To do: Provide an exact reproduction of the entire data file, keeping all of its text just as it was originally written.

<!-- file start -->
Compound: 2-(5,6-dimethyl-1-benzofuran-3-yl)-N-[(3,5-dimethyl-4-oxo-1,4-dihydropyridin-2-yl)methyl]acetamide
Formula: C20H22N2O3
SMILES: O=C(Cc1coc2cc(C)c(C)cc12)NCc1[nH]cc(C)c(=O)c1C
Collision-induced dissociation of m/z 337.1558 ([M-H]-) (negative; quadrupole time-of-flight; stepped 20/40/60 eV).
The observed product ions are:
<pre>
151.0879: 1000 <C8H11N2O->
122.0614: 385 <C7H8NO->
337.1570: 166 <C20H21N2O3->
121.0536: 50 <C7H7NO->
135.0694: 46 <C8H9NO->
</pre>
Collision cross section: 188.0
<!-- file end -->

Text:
Compound: 2-(5,6-dimethyl-1-benzofuran-3-yl)-N-[(3,5-dimethyl-4-oxo-1,4-dihydropyridin-2-yl)methyl]acetamide
Formula: C20H22N2O3
SMILES: O=C(Cc1coc2cc(C)c(C)cc12)NCc1[nH]cc(C)c(=O)c1C
Collision-induced dissociation of m/z 337.1558 ([M-H]-) (negative; quadrupole time-of-flight; stepped 20/40/60 eV).
The observed product ions are:
<pre>
151.0879: 1000 <C8H11N2O->
122.0614: 385 <C7H8NO->
337.1570: 166 <C20H21N2O3->
121.0536: 50 <C7H7NO->
135.0694: 46 <C8H9NO->
</pre>
Collision cross section: 188.0